Herbs-Treat and Taste is about herbs and spices and their uses in medicine and cookery.We give recipes and information which enable people to have a healthier diet which can prevent certain illnesses and alleviate symptoms such as a cough, sore throat etc.There is information on different herbs,their history ,what other people think or thought about them and what we think.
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Tuesday, November 23, 2010
OUD: OUD OIL: OUD INCENSE: HOW OUD IS PRODUCED
OUD OIL FROM AQUILARIA SP. TREES
The tree from which oud comes is known by many names including: - Eagleswood, Aloeswood, Agarwood and Kiara. Its name is oud in Arabic and Urdu, but should not be confused with the stringed instrument rather like an old fashioned lute which has the same name. In Hindi it is known as agar, not to be confused with the seaweed used for a gel instead of gelatine, which we in the West call agar agar. Oud oil is the most expensive oil in the world, and has been for millennia. It is the aloeswood of the Bible, and is little known in the West. The markets for it continue to be in the Middle East, the Indian subcontinent and Japan where it is used in religious and cultural ceremonies as well as in traditional medicine.
The agarwood trees originate in Pakistan, India, Bhutan, Thailand, Cambodia, Vietnam and Indonesia including Papua New Guinea.
tree infected by fungus
It is mentioned in the Sanskrit Veda texts and in the chronicle written in the 3rd century AD by Wa Zhen, “Nan zhou yi wu shi” (“Strange Things from the South”). It is found in the Far East and Asia and is the most luxurious perfume base that money can buy. It takes around 300 years to form, and trade routes for this and other perfumes and incense such as frankincense andmyrrh were well-established by 1500 BC.
In the Middle East and the Indian subcontinent there is a legend which says that oud came from Paradise with Adam. He covered himself with the leaves from the agarwood to shield his nakedness and when he fell from paradise, the leaves were scattered by the wind and fell over Asia and Indian subcontinent where have grown ever since.
Ibn Sina or Avicenna as he is known in the West improved the distillation process for making Attar of roses and this helped the production of oud oil too. Today oud oil costs more than $27,000 a pound weight, and the agarwood for making incense or incense burners costs $13,000 a kilo for top quality wood. An ounce of standard quality oud oil goes for somewhere around $1000-$1400 US. A miniscule amount of the oil will release its fragrance for 8 hours.
The oil is reminiscent ofamber oil and in her book, “The Complete Incense Book”, Susanne Fischer-Rice describes the perfume in this way: “Agarwood has balsamic ambergris, woody, deep fragrance. To experience the many nuances of this unique substance is like a journey on the road to spiritual perfection”. So it will come as no surprise to you that it is used by Buddhists to prepare for meditation. The oil and incense produced from the wood has also been used as an aphrodisiac for centuries.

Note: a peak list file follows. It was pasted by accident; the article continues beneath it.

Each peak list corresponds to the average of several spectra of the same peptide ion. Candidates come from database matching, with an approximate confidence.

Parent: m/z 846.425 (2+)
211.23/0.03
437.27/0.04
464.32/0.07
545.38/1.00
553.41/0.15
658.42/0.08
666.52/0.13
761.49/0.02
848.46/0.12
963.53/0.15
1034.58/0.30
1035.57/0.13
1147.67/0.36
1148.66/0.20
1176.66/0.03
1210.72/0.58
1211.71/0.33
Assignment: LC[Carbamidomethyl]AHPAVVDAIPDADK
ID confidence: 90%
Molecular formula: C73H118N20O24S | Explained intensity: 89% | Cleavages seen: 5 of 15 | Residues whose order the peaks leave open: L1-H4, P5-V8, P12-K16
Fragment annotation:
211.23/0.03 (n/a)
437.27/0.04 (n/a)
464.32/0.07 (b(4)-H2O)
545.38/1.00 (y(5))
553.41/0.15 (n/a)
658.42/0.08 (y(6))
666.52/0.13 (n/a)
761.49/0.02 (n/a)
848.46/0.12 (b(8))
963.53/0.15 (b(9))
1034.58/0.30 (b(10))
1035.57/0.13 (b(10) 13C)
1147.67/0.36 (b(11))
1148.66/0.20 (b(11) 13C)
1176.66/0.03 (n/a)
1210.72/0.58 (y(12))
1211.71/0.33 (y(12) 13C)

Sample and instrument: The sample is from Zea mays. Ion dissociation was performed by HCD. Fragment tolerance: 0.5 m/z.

Unfortunately, naturally enough the agarwood tree is endangered because of the value of the oil. Poachers deplete the stocks of agarwood trees and they are listed in the Convention on International Trade in Endangered Species of Wild Fauna and Flora CITES). The Aquilaria malaccensis was put on the list in 1995 and all the other species of Aquilaria were added in 2004.
Oud oil is produced in trees which have been infected by a fungus, and is the trees’ response to the fungal attack. In cultivated trees they can be infected through injections by the fungus which speeds up the process of producing the oud oil which has taken 300 years. Because of the endangerment of these trees scientists from around the world have come up with ways of replenishing the world’s stocks. In Thailand people are being encouraged to plant the trees in their gardens and nurseries have produced millions of saplings of agarwood trees to prevent their extinction. They are now grown in plantations which use sustainable methods to extract the oil. In Vietnam there are also programmes to assist the growth of these trees.
In India, Pakistan and Thailand the agarwood trees still exist in the wild, but they are in inaccessible forests which are dangerous for poachers and traders alike. Growing the trees in plantations and using sustainable methods to extract the oil will help the wild trees’ survival, and hopefully they will not go the way of the long extinct Pinus succinifera from which we get amber.
Oud oil is used in traditional medicine for a number of purposes, including to help in childbirth. Breathing the smoke from the burning wood will help with respiratory problems, colds, coughs and asthma. The oil has been used to help sufferers of rheumatism, as a stimulant and a tonic combined with other ingredients. It helps lift the spirit and boosts energy levels. However it is so expensive that the price prohibits the treatments. It is used in mosques, sometimes they have the wood as a burner for other incense, and sometimes they burn the wood chips as incense, along with amber and frankincense.